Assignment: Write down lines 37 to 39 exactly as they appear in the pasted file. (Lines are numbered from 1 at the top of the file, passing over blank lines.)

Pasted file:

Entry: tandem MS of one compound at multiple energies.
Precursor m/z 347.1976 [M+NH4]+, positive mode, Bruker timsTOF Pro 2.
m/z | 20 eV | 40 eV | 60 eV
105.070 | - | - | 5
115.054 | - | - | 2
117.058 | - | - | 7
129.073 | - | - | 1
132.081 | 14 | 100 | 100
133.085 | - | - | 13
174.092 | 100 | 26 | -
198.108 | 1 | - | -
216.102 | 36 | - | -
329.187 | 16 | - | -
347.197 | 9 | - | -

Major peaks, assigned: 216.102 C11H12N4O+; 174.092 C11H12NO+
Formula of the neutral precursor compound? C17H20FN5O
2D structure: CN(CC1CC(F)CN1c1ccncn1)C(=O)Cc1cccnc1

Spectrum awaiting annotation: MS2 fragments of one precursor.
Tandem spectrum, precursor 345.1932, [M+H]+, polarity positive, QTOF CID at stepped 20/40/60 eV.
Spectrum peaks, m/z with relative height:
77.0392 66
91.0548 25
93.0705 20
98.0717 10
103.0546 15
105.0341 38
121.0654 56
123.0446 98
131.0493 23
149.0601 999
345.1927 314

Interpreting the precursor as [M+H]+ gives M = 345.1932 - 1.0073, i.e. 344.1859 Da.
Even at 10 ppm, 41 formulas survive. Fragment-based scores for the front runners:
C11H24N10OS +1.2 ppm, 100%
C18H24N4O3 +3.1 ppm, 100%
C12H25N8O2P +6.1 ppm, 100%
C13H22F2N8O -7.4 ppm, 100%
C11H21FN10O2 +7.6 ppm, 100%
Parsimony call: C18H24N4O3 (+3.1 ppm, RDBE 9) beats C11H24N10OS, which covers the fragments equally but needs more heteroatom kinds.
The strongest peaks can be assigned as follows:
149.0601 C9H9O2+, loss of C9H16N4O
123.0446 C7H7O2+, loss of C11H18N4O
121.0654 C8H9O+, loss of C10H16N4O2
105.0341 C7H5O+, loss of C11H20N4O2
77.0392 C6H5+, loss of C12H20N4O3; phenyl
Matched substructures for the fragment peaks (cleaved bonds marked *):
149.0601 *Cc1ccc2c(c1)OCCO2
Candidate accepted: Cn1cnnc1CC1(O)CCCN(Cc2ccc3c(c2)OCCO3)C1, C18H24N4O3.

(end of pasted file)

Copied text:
C13H22F2N8O -7.4 ppm, 100%
C11H21FN10O2 +7.6 ppm, 100%
Parsimony call: C18H24N4O3 (+3.1 ppm, RDBE 9) beats C11H24N10OS, which covers the fragments equally but needs more heteroatom kinds.